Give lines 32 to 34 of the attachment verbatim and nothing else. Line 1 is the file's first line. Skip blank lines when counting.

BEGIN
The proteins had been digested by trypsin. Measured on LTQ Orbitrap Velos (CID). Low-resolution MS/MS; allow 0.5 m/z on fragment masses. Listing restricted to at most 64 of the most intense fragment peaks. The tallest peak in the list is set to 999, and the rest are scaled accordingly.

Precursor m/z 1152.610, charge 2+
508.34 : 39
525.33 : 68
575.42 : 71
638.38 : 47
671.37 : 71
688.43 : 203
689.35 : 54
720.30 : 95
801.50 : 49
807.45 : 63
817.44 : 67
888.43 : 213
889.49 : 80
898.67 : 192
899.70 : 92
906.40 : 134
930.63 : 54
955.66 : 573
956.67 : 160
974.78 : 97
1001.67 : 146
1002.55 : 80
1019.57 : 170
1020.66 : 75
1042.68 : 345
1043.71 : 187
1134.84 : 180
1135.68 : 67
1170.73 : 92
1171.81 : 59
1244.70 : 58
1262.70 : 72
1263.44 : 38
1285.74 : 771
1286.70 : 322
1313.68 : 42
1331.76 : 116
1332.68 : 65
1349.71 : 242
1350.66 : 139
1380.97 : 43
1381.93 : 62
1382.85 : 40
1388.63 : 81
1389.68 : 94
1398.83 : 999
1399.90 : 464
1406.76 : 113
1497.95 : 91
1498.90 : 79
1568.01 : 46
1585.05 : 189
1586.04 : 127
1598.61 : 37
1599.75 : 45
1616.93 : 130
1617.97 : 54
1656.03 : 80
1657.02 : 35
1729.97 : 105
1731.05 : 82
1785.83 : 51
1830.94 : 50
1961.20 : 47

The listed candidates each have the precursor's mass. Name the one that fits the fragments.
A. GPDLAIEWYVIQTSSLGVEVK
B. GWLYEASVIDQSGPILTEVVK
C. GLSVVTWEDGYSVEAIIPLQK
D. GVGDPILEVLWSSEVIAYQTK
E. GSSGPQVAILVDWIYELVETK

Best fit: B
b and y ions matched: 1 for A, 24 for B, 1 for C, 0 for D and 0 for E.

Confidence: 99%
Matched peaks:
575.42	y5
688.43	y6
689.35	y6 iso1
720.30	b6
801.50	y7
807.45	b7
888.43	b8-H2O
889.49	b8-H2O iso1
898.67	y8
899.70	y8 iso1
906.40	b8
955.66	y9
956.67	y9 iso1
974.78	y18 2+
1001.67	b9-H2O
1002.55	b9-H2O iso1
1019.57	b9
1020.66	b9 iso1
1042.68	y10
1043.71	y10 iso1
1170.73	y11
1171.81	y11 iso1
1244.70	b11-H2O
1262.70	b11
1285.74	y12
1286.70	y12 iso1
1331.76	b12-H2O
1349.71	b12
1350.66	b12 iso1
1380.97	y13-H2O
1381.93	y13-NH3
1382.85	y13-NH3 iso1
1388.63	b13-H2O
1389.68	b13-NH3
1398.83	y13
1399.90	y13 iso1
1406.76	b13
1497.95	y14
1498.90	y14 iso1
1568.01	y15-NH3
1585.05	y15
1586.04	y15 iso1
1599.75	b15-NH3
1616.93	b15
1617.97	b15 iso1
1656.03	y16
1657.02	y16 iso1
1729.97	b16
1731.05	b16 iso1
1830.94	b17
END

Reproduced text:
1171.81 : 59
1244.70 : 58
1262.70 : 72